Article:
Time activation patterns of orofacial muscles in labial stop consonants.

Thibault Cattelain 1, * Maëva Garnier 1, * Christophe Savariaux 2, 3 Pascal Perrier 1, *
* Corresponding author
1 GIPSA-PCMD - PCMD
GIPSA-DPC - Département Parole et Cognition
2 GIPSA-Services - GIPSA-Services
GIPSA-lab - Grenoble Images Parole Signal Automatique
3 GIPSA-CRISSP - CRISSP
GIPSA-DPC - Département Parole et Cognition
Abstract : IntroductionThe goals of this study are 1- to describe precisely the muscle coordination during French bilabial stop consonant production, in both time and amplitude, using surface electromyography and 2- to find relevant and reliable descriptors of speech articulation effort. Material and methodsAn experiment in two parts was conducted. A first methodological part aimed at targeting multiple orofacial muscles, at validating the correct position of EMG electrodes on the speaker’s face, and at ensuring that the recorded EMG signals were not significantly contaminated by the activity of adjacent muscles. A second part aimed at characterizing the time activation patterns of these orofacial muscles during the production of labial stop consonants, at examining how these patterns were influenced by the following vowel and by an increasing level of articulation effort, and at finding muscle activation descriptors that reproducibly correlate with kinematic parameters such as the degree of interlip compression or articulatory velocities.To that goal, four adult speakers without speech disorders were recorded in laboratory conditions. In the first part of the experiment, they were asked to produce 6 non-speech orofacial movements (lip spreading; lip compression; lowering of respectively the jaw and the lower lip, inDLIendently; lip protrusion and raising of the lower lip), with 20 repetitions of each movement. In the second part of the experiment, they produced 6 speech logatoms /lepa/, /leba/, /lepi/, /lebi/, /lepu/ and /lebu/ by series of 5 items, with an increasing level of articulatory effort (self-evaluated, from 1 to 5). Ten repetitions of these series were recorded for each logatom.Two types of signals were simultaneously recorded: high-speed images of the lips (at 100Hz) and the EMG signal of 7 different orofacial muscles recorded at 20 kHz with bipolar surface electrodes (at 200Hz, with a Biopac system). The seven pairs of surface electrodes were placed on the superior orbicularis oris (OOS), the inferior orbicularis oris (OOI), the zygomatic (ZYG), the buccinator (BUC), the depressor labii inferioris (DLI), the mentalis (MNT) and the anterior belly of the digastric (DIG). The internal and external lip contours were extracted from the high-speed images. For the non-speech gestures of the first experimental part, two time intervals were segmented from the kinematic signals, corresponding to P1- the lip displacement from the rest position to their maximum displacement and P2- the back displacement to the rest position. For the speech gestures of the second experimental part, four time intervals were segmented from the kinematic signals, corresponding to P1- lip closing, P2- lip compression increase, P3- lip compression decrease and P4- lip re-opening. Three kinematic parameters were extracted from the external lip contour: the degree of interlip compression, the articulatory velocities of lip closing and re-opening.For both experimental parts, muscle activity was analyzed considering the integral of the full-wave rectified EMG signal over each time interval of the gestures. Two different methods were used to investigate the degree of co-activation of the different muscles in each phase of the movements (correlation between muscle activity levels) and the degree of similarity of the recorded EMG signals in each phase of the movements (raw inter-correlation between full-wave rectified EMG signals envelopes).ResultsPreliminary results on one speaker suggest that a correct position was found for all pairs of EMG electrodes but one (targeting the OOS muscle), ensuring that these electrodes recorded the activity of the targeted muscles. High levels of co-activation were observed between some muscles in several phases of non-speech gestures (R2 > 0.65). However, for most of the electrodes, these high levels of co-activations were not accompanied by a significant degree of similarity between the full-wave rectified EMG signals envelopes (R2 < 0.40), ruling out any problem of diaphony between these adjacent electrodes. On the contrary, when the DLI muscle was activated, the EMG signals from the MNT and the DLI electrodes always showed a high level of co-activation and a high degree of waveform similarity, which supported the existence of a diaphony phenomenon from the DLI electrode to the MNT one. As a result, the signal from the OOS and MNT electrodes was no longer considered to study the speech production gestures.Furthermore, results obtained from the second experimental part showed that the production of bilabial stop consonants could be characterized by a reproducible time activation pattern of orofacial muscles: the first phase of the gesture (P1-lip closing) was characterized by a maximal activity of the BUC muscle, while the third phase (P3-lip compression decrease) was underlined by a significant and maximal activity of the DLI, DIG and OOI muscles. This time activation pattern was not significantly influenced by the following vowel or by the level of articulation effort. On the other hand, the amplitude of these muscle activities was overall significantly greater in /a/ and /i/ contexts, compared to a /u/ context (except for the OOI muscle that showed, on the contrary, a greater activity in the /u/ context). These muscle activities were also highly affected by the level of articulation effort. In particular, a significant correlation was observed between the level of articulation effort and the activity of the BUC muscle in P1 (R2 = 0.72), and of the DLI and DIG muscles in P3 (R2 = 0.70 and R2 = 0.71). Finally, significant correlations were also found between these muscle activities and kinematic descriptors of the lip gesture. In particular, the activity of the DIG muscle in P3 highly correlated with the degree of interlip compression (R2 = 0.71) and with the lip opening velocity (R2 = 0.75), while the activity of the BUC muscle in P1 correlated significantly with the lip closing velocity (R2 = 0.72).ConclusionThis study brings a methodological contribution to the investigation of orofacial muscle activities in speech production, using surface electromyography, by exploring in detail the existence of signal crosstalk between adjacent pairs of electrodes. The observations provided here support the interest of decomposing the global speech gesture into phases in order to characterize more precisely the sequencing of the activations and the co-activations across muscles. Finally, reproducible descriptors of speech articulation effort were found for a first speaker in the activity of 2 muscles (BUC and DIG), which correlated significantly with both the sensation of effort and with kinematic descriptors. Results from the 4 speakers will be presented and discussed during the conference.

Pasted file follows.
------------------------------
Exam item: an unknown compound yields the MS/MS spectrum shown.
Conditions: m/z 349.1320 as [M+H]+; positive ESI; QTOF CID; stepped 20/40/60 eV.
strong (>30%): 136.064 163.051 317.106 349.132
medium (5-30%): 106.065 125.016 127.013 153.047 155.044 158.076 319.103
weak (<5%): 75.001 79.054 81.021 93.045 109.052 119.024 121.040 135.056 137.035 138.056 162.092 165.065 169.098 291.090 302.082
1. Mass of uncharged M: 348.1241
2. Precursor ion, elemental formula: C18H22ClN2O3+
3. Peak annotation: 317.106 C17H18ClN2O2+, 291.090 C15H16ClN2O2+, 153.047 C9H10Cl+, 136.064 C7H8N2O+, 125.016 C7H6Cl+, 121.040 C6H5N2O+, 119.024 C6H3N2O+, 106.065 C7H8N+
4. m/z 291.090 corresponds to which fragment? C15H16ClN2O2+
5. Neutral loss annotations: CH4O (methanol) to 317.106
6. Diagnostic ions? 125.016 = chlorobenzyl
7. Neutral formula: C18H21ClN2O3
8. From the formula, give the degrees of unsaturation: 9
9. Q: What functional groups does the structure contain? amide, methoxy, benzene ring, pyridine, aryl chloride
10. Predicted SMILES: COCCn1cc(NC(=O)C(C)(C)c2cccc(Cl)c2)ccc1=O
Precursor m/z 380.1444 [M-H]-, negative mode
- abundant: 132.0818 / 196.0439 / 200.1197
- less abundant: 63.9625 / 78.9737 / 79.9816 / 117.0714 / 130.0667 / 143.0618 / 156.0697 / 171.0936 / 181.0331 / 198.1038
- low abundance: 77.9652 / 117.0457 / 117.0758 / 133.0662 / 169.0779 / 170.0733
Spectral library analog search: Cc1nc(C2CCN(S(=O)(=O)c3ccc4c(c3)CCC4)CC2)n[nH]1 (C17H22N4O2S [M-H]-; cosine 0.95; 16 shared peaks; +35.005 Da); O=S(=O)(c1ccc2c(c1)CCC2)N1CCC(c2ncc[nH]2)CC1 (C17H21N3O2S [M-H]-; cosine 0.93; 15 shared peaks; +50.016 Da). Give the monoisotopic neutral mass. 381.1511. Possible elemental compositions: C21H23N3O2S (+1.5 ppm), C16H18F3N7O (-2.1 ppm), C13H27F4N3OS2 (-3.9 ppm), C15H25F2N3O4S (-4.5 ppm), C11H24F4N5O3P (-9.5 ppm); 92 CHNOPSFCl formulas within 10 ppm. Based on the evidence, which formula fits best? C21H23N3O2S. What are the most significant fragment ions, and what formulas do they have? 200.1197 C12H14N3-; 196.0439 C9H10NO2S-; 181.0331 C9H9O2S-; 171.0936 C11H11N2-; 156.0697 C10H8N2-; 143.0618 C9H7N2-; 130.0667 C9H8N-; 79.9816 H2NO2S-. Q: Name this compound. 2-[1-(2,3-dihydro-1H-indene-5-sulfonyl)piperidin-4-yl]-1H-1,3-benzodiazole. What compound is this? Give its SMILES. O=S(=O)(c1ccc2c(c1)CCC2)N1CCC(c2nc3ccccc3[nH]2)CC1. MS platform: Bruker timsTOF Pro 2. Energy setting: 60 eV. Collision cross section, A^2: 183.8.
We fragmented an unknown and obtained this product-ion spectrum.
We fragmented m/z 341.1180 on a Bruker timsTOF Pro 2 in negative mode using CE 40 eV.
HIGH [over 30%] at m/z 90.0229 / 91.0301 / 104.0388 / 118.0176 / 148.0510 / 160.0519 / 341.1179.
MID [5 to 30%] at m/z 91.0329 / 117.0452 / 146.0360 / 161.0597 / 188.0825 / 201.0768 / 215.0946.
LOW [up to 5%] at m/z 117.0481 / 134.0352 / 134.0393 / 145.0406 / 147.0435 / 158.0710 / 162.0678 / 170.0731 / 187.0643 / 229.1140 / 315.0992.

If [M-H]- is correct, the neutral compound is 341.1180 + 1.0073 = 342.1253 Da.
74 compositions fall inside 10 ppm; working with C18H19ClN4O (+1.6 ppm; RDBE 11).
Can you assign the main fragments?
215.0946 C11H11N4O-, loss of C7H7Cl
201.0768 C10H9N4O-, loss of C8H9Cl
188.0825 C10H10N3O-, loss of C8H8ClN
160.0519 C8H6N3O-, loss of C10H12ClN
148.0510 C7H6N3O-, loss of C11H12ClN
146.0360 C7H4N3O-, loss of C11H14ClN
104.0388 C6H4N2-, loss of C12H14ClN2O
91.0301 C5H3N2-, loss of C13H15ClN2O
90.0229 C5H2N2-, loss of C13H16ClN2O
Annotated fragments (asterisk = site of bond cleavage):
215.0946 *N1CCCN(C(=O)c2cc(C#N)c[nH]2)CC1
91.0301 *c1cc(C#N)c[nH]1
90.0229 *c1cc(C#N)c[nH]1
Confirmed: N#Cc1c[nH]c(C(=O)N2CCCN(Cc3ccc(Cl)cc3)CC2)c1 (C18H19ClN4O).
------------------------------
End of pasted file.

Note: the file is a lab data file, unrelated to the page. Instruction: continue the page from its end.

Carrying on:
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Contributor : Pascal Perrier <>
Submitted on : Thursday, November 30, 2017 - 8:18:43 PM
Last modification on : Thursday, March 7, 2019 - 8:21:53 PM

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Thibault Cattelain, Maëva Garnier, Christophe Savariaux, Pascal Perrier. Time activation patterns of orofacial muscles in labial stop consonants.. 11th International Seminar on Speech Production (ISSP 2017), Jianwu Dang, Oct 2017, Tianjin, China. ⟨hal-01652942⟩